The Cleansing, The Curing, and The Cursing

Timothy Walsh (faded) on Restoration Living

Artist: Timothy Walsh

- Brad Nelson

Then Jesus entered the temple and drove out all who were selling and buying in the temple, and he overturned the tables of the money-changers and the seats of those who sold doves. He said to them, "It is written,

'My house shall be called a house of prayer'; but you are making it a den of robbers."

The blind and the lame came to him in the temple, and he cured them. But when the chief priests and the scribes saw the amazing things that he did, and heard the children crying out in the temple, "Hosanna to the Son of David", they became angry and said to him, "Do you hear what these are saying?" Jesus said to them, "Yes; have you never read,

'Out of the mouths of infants and nursing babies you have prepared praise for yourself'?"
He left them, went out of the city to Bethany, and spent the night there.

- Matthew 21:12-17

A cleansing. A curing. A cursing. That’s what Jesus does as he enters Jerusalem the week before his death. Like nearly everything Jesus did, these three events are loaded with symbolism. Long ago, King David had conquered Jerusalem, which at the time was controlled by the Jebusites. The inhabitants mocked him saying, “Even the blind and lame will turn you back.” David conquered the city anyway and made it his capital, and then declared the blind and lame weren’t welcome in his palace. Here, on Palm Sunday, Jesus arrives in Jerusalem as the true king to a city that resists him. Instead of overcoming his opponents by force and then banning those who would oppose and mock him, he heals and welcomes them. He’s reenacting David’s life and kingship, but in a completely different way.

His turning over tables isn’t really about money polluting a place of worship. His action and the reason for it are far more dramatic. With no moneychangers or merchants, people couldn’t buy the things necessary for making sacrifices. Jesus brought worship in the temple to a halt. The temple was the place where God’s people endlessly sought God’s presence through sacrifice, prayer, and worship. By putting a stop to this, Jesus was symbolically indicating that the temple had become irrelevant to the purposes for which God had made it. Instead of being a place where people sought God’s presence it had become the center of Jewish resistance to Rome. Jesus seems to be making the same statement when he curses the fig tree. A tree that bears no fruit has become irrelevant to the purpose for which it was created. So Jesus marches in and declares, “This is not what you were made for.”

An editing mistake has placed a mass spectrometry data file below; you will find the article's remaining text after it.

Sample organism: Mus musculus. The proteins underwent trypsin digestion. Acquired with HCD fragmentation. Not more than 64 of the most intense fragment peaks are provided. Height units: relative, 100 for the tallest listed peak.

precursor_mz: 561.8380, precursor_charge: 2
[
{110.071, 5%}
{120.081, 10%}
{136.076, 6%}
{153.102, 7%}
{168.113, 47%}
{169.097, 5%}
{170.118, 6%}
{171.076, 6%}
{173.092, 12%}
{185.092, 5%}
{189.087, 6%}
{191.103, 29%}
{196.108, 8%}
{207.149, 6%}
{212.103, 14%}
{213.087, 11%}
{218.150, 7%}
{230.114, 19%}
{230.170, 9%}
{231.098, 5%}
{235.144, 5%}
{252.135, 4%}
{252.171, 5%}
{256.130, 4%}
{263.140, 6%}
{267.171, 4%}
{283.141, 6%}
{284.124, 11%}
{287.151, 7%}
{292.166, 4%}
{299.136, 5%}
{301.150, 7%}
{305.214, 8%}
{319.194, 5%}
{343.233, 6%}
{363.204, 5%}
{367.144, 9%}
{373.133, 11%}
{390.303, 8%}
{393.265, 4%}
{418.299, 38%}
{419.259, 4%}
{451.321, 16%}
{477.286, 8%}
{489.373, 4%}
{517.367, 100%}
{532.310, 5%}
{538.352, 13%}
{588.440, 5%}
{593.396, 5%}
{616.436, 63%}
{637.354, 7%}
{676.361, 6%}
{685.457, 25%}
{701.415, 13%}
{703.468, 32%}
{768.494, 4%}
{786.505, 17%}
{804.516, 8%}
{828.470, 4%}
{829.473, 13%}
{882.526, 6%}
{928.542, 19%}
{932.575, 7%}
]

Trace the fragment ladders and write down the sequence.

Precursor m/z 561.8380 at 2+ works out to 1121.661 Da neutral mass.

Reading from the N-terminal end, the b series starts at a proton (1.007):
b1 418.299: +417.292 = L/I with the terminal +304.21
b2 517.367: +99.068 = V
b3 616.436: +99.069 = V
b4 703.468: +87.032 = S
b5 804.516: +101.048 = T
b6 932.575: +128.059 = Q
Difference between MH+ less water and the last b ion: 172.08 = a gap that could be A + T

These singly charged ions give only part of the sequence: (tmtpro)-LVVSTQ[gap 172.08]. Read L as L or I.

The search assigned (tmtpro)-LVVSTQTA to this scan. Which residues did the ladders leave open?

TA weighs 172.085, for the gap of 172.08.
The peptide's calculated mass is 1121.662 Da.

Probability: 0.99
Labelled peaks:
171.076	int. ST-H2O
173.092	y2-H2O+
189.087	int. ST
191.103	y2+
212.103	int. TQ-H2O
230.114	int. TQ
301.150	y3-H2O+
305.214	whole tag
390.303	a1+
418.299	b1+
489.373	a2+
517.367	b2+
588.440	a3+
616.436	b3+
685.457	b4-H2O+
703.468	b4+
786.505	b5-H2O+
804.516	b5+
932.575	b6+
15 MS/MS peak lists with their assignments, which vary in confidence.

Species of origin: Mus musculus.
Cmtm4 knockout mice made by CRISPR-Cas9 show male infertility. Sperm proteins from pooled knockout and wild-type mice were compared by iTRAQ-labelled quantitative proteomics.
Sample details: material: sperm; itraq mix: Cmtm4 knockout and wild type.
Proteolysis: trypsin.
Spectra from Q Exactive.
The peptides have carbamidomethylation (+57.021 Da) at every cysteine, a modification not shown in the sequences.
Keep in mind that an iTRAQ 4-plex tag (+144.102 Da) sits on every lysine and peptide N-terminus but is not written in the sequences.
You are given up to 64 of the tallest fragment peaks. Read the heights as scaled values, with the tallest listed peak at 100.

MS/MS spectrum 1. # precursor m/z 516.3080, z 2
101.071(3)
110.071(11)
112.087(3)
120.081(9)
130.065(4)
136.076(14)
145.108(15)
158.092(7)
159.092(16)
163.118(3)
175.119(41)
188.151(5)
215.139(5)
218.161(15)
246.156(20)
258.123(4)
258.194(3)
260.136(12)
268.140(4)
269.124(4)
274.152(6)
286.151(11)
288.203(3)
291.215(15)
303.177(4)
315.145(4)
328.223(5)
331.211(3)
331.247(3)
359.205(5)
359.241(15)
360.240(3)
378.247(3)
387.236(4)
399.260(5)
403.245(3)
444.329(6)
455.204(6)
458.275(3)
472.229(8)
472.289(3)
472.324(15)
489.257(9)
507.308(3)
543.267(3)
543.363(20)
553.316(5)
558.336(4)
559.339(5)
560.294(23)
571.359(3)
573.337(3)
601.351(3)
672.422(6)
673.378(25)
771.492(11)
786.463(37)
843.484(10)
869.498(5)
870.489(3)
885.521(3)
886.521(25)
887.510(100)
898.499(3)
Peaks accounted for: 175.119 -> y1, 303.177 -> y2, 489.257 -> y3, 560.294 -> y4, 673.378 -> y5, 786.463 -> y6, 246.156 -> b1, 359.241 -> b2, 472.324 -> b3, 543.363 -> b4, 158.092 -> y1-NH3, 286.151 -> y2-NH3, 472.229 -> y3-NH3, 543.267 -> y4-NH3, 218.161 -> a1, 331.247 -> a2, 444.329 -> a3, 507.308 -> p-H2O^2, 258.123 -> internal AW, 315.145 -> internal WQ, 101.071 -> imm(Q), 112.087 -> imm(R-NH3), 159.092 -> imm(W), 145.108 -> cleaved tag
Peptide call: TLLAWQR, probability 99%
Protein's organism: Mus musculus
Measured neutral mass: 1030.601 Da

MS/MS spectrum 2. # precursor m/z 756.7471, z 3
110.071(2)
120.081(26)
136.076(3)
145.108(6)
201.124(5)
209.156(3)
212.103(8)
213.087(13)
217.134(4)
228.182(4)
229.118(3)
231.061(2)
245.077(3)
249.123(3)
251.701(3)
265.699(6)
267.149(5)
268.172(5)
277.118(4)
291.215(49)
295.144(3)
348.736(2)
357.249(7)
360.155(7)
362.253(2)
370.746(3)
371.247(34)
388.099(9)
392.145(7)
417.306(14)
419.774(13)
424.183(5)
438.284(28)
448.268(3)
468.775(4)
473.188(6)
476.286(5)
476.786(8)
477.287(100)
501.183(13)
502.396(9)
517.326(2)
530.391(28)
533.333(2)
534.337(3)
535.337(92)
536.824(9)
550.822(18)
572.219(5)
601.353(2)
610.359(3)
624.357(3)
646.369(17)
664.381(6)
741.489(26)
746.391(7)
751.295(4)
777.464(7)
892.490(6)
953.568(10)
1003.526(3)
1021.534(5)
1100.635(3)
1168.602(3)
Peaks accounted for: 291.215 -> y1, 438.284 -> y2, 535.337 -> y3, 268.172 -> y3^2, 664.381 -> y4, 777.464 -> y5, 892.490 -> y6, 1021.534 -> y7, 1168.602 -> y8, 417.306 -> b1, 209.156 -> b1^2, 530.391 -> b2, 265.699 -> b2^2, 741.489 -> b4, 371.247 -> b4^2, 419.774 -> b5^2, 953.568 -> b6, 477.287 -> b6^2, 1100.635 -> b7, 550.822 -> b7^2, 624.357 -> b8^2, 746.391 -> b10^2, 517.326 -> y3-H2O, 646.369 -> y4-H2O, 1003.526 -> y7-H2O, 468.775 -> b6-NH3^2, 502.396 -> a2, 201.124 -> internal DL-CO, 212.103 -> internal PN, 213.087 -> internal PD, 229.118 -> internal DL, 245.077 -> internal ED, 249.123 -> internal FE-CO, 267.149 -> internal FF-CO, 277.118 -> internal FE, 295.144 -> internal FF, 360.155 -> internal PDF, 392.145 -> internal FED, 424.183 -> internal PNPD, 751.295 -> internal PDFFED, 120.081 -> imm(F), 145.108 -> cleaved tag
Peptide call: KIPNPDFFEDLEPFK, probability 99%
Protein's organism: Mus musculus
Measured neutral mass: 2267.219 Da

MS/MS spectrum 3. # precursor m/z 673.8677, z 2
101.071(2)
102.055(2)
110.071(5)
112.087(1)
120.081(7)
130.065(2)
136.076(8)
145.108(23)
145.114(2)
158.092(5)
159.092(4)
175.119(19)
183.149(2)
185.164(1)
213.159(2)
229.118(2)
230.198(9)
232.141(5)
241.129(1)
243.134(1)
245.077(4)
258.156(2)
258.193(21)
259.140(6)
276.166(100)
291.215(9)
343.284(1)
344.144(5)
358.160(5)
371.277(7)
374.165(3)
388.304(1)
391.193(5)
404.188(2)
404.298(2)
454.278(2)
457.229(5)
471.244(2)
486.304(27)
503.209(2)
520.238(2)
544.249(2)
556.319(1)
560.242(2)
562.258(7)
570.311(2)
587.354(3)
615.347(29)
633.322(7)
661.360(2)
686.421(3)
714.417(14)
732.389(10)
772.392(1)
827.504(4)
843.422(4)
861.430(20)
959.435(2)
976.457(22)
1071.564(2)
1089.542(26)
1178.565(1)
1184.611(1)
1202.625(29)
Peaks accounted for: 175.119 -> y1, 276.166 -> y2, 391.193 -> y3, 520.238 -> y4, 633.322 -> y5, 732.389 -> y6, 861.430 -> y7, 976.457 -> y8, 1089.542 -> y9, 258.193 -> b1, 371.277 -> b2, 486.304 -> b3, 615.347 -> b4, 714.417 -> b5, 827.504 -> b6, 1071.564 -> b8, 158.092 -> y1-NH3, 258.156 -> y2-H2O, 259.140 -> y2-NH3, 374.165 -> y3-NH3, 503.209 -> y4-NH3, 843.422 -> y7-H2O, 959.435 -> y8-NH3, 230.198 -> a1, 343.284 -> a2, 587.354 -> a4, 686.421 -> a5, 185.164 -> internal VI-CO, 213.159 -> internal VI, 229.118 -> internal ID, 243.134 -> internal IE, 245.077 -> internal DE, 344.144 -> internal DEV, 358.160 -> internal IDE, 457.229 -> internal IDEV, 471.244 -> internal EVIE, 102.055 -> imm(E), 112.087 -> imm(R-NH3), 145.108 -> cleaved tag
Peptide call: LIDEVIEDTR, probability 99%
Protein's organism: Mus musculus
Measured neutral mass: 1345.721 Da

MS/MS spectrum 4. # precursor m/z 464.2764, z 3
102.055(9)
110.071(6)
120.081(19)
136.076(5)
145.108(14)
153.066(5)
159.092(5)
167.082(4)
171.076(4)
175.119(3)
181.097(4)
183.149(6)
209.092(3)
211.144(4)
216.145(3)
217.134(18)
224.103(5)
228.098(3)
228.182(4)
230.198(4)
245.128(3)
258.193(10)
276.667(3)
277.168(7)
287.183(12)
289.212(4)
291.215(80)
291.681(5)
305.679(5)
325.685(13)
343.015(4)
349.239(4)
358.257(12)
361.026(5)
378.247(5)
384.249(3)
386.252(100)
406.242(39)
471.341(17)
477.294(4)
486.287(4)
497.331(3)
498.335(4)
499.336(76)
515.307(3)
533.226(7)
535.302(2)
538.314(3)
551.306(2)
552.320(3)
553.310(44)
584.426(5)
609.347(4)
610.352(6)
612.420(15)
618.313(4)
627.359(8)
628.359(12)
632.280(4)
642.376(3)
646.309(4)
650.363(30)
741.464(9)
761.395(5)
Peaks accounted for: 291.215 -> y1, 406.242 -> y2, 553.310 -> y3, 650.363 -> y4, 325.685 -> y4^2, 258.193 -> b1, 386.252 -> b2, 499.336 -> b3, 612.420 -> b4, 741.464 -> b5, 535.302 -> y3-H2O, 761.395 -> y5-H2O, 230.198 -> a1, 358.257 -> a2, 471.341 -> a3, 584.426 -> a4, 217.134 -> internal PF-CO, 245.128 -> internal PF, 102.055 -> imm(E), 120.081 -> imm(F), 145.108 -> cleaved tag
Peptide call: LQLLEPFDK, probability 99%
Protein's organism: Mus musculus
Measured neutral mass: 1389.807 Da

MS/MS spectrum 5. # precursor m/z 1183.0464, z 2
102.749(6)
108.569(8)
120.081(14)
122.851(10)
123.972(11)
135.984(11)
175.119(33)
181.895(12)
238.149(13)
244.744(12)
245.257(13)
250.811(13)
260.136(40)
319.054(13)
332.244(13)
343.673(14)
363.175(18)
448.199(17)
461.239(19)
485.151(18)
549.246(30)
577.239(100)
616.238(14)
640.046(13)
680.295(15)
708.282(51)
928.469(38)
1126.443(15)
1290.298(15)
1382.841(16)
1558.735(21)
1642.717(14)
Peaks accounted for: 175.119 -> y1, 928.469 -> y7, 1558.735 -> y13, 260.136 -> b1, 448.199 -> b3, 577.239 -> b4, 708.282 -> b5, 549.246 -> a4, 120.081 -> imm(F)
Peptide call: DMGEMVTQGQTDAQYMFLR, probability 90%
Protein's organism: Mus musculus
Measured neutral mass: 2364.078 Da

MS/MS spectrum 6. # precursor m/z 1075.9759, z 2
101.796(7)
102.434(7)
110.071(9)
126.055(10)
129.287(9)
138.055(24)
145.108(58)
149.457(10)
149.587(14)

One aspect of the Lenten journey is awakening to the ways in which our lives have become irrelevant to the purposes for which we were created. It’s allowing Jesus the freedom to walk in and declare, “That right there, that is not what you were made for.” And unlike King David’s triumphant entry, in Jesus’ triumphant entry it’s the ones who know they’re lame, broken and diseased who find healing and welcome.

We, all of us, have some familiarity with the gnawing sense that our life is not what it’s meant to be. Conventional wisdom tells us to flee this fearful dissatisfaction by creating schemes to conquer, achieve, and make something of our lives. So we seek refuge in illusions, but the vague sense that something’s amiss lingers for many of us. The counter- intuitive wisdom of Jesus’ kingdom invites us to move into our brokenness and dis-ease. Like Jesus, we are to move toward the cross and not away from it, because in this kingdom, where there are crosses, there are resurrections. Resurrections are far better than insurrections. May we all come to Jesus with our lame, broken, dis-eased selves, with hearts open to the cleansing, the curing and the cursing. May we give resurrection a chance. 


Brad Nelson on Restoration Living

Brad is the lead Pastor of Brick City Church in Ocala, Florida and founder of Claren Consulting. Husband. Father. Teacher. Storyteller. Writer. Pastor. Advocate. Kingdom Conspirator. Inter-Office Email Assassin. Consultant. Resurrectionist.

 

 

 


TJ Walsh received his BFA Graphic Design/Painting, The University of the Arts, Philadelphia. TJ is currently obtaining his MA in Counseling Psychology at Eastern University.Walsh has written on the topics of art, culture, faith & mental health. His work has been exhibited and published internationally.